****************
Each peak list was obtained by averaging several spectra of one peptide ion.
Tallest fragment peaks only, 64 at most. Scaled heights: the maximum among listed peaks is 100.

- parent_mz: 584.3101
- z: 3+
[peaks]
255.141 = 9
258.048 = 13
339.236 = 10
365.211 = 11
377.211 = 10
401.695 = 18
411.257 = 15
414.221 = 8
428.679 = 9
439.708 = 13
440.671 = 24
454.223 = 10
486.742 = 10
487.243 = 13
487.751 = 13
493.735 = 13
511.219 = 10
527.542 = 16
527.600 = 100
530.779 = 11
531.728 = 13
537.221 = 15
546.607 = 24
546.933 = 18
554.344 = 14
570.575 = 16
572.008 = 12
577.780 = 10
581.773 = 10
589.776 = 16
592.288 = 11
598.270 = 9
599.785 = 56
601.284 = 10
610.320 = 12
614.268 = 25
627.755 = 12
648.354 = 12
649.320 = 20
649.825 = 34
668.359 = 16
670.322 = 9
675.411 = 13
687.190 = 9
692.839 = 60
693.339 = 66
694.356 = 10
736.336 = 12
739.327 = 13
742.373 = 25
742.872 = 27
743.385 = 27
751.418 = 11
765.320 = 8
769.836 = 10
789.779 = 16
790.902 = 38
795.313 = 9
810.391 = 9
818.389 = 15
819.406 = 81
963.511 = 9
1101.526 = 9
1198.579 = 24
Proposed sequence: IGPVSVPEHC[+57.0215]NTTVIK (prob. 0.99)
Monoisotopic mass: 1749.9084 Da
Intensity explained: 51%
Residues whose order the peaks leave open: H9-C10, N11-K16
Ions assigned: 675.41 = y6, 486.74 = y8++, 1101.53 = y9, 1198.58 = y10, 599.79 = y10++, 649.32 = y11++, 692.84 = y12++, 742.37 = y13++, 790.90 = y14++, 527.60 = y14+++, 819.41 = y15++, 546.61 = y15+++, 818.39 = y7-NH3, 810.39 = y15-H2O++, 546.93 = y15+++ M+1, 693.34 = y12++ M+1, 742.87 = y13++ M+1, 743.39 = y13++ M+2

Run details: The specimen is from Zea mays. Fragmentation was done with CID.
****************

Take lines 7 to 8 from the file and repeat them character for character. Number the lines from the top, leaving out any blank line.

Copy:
258.048 = 13
339.236 = 10